by Mark Gabrish Conlan • Copyright © 2008 by Mark Gabrish Conlan • All rights reserved
The film was The Vampyr (notice the spelling), based on an 1827 opera by German composer Heinrich Marschner, who because even in his own day he was considered a second-tier talent (for decades he was the resident composer in Hanover and never quite made it in Berlin) has largely been forgotten since even though opera historians consider him a significant figure, the most important German opera composer between Weber and Wagner. The story has one of the most convoluted textual histories of any opera: it began at that legendary soirée in Switzerland between George Gordon, Lord Byron; his traveling companion, John Polidori; Byron’s great rival Percy Bysshe Shelley and his wife Mary, during the weeks they spent on vacation at Lake Geneva and one night they decided they would each write a ghost story.
As Mary Shelley recounted in the preface to her 1831 revision of Frankenstein — her contribution to the group’s efforts and the only one that was actually finished — “the noble author [Byron] began a tale, a fragment which he printed at the end of his poem of Mazeppa. Shelley, more apt to embody ideas and sentiments in the radiance of brilliant imagery … commenced one founded on the experiences of his early life. Poor Polidori had some terrible idea about a skull-headed lady, who was so punished for peeping through a keyhole — what to see I forget — something very shocking and wrong, of course.”
Byron’s “fragment” was a story about a young man (the narrator) who became the traveling companion of a mysterious older man named Lord Darvell; they toured Greece together (as Byron and Polidori in fact had) and then Darvell mysteriously got sick and died, but just before his death he swore his companion to an oath of secrecy that he was not to divulge his existence or the manner of his death. Byron’s fragment never mentions vampirism, but Polidori recorded in his diary that Byron had told him the reason for Darvell’s actions was that he was a vampire and therefore could not really die, but also did not want his true identity revealed when he revived and set out in the world looking for fresh victims.
Polidori expanded on Byron’s fragment and published a story of his own, The Vampyre, in 1819, a gruesome tale in which the vampire, now called “Ruthven” (an in-joke since that was the name used for an unsympathetic character based on Byron in the novel Glenarvon by Byron’s former mistress, Lady Caroline Lamb), returns to life and starts courting the sister of his former traveling companion, here called Aubrey (he was nameless in the Byron fragment). Aubrey is torn between his oath to the vampire and his desire to save his sister from becoming his latest victim, and at the end Aubrey’s sister and Ruthven are married, Aubrey reveals the vampire’s identity but too late to stop the wedding, and eventually Aubrey goes mad and dies of a burst blood vessel from his grief while his sister becomes Ruthven’s latest victim. (To get his story published, Polidori hinted that Byron was the actual author, but the piece is so dreadfully written — especially by comparison to the eloquence of the fragment Byron actually wrote — that’s impossible to believe.)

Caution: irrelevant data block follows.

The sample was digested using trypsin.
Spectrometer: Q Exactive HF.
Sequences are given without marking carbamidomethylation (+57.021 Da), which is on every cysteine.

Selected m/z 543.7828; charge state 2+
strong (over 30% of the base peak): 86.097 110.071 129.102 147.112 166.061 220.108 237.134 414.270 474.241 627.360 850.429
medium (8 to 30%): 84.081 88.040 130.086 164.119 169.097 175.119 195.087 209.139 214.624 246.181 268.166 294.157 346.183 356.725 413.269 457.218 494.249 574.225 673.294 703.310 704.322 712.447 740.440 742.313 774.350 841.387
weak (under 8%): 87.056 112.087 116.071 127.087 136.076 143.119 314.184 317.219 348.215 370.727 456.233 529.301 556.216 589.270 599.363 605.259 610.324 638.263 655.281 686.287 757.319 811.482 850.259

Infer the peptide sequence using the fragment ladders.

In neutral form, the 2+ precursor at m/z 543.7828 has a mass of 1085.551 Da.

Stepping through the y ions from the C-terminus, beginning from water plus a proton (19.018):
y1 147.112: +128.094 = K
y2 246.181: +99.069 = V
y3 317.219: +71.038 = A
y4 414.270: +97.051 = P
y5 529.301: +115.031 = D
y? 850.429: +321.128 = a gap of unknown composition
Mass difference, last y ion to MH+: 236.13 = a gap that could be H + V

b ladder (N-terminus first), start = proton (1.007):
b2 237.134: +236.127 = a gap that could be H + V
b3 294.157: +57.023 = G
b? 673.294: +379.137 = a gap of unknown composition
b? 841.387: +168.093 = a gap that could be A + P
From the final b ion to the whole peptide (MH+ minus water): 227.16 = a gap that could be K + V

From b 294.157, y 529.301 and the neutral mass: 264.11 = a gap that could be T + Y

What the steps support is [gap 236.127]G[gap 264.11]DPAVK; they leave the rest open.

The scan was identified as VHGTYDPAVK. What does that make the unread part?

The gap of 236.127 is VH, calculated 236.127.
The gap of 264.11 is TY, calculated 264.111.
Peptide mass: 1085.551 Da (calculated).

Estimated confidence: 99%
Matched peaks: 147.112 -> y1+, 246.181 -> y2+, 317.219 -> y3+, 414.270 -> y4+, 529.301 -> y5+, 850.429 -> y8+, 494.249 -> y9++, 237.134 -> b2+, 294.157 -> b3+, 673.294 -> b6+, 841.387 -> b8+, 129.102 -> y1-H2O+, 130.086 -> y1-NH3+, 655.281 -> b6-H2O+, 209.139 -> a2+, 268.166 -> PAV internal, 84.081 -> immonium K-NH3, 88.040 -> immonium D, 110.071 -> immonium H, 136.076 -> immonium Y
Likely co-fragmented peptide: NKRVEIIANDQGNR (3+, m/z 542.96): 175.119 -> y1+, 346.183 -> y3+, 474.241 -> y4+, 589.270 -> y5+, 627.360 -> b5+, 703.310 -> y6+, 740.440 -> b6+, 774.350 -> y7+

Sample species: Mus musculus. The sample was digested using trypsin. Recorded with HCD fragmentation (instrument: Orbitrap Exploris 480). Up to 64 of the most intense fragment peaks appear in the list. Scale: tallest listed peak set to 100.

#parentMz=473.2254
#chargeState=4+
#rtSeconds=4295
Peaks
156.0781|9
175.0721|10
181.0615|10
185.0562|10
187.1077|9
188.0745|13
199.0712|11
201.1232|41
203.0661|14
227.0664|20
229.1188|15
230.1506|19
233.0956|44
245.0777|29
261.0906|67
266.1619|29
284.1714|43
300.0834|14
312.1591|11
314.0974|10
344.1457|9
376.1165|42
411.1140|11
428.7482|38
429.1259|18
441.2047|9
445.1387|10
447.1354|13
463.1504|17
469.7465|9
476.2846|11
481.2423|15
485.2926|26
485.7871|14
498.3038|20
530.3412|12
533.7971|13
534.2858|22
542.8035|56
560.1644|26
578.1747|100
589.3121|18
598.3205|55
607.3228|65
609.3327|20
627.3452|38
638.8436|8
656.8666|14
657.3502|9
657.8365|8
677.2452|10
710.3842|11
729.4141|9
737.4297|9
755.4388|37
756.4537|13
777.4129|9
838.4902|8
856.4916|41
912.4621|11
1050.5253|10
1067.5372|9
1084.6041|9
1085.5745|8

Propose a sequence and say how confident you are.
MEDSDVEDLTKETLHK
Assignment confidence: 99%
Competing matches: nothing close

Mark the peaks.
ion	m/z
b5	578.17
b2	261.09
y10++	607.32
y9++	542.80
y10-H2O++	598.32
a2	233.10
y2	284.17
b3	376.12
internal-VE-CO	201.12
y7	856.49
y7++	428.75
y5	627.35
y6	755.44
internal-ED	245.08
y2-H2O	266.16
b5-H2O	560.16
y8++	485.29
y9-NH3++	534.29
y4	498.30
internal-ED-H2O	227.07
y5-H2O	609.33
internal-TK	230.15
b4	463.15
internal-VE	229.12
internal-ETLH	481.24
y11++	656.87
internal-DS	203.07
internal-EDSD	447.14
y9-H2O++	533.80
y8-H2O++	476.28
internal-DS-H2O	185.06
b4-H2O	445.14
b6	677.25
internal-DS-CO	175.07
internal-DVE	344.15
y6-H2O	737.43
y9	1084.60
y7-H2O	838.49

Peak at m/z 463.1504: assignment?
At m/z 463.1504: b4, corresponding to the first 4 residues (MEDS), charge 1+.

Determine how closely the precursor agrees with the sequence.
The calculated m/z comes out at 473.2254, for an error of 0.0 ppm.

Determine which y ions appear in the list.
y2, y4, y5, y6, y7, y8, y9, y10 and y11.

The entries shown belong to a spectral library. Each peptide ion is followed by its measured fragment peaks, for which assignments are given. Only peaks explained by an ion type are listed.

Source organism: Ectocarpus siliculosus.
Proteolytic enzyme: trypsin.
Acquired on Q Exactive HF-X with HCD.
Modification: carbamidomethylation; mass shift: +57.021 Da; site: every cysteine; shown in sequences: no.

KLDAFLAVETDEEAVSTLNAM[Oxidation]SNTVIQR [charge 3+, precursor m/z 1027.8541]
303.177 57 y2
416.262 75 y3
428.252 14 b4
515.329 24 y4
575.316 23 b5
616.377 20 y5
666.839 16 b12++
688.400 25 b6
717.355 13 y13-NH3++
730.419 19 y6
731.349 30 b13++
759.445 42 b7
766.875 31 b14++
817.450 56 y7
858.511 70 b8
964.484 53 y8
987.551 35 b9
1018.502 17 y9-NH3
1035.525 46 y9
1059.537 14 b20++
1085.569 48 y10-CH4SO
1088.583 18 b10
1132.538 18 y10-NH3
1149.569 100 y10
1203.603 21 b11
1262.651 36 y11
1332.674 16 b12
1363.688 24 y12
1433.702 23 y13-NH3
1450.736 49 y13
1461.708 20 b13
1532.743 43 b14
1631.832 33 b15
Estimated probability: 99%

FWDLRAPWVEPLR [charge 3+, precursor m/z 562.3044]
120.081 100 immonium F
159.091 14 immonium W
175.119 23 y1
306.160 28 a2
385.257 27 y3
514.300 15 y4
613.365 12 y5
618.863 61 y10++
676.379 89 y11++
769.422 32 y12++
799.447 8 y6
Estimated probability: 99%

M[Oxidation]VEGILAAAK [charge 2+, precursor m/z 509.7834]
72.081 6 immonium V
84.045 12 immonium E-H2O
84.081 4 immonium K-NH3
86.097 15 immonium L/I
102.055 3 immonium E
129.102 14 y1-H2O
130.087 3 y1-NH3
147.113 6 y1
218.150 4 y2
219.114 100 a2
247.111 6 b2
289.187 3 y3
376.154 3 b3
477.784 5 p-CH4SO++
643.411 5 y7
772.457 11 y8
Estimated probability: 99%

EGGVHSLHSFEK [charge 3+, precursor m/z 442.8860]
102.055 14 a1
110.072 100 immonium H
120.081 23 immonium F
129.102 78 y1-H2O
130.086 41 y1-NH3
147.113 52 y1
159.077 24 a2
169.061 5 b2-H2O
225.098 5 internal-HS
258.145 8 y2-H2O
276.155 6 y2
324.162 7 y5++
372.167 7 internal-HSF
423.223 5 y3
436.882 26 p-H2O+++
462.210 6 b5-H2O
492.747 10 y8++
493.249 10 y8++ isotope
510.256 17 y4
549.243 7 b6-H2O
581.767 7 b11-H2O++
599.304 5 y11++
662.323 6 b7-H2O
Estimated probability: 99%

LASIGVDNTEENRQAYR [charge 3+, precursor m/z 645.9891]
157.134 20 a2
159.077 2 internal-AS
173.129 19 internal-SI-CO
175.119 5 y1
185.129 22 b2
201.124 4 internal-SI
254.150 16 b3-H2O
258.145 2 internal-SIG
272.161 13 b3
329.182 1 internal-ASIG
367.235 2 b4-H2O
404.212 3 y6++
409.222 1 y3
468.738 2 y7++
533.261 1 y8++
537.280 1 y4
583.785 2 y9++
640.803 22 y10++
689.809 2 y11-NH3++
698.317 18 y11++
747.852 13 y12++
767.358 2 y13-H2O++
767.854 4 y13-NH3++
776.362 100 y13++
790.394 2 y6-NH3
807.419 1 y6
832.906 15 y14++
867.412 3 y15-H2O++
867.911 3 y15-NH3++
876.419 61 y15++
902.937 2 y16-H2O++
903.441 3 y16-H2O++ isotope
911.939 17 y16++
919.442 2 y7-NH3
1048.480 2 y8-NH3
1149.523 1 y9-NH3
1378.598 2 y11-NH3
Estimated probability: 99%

The Vampyre was an instant sensation — it was translated into French at least three times and into German twice — and in 1820 a trio of French authors, François Adrien Carmouche, Charles Nodier and Achille de Jouffroy, did a stage adaptation of it, changing the story so that the vampire actually dies twice — first as in the Byron and Polidori versions, then posing as his brother, Count Marsden, in which guise he courts Aubrey’s sister Malwina and extracts the vow of secrecy from Aubrey after Aubrey recognizes him and a subsidiary character, Edgar (Malwina’s former boyfriend), shoots Ruthven out of jealousy (though Ruthven’s second “death” turns out to be as temporary as his first), but in this version there’s a happy ending in which both Aubrey and Malwina delay the wedding long enough so that Ruthven misses his 1 a.m. deadline to recruit his latest victim or return to hell forever; Malvina is saved, Ruthven is taken to hell (like Don Juan in a story Byron wrote as a poem after Mozart had done it as an opera to da Ponte’s libretto) and Aubrey lives.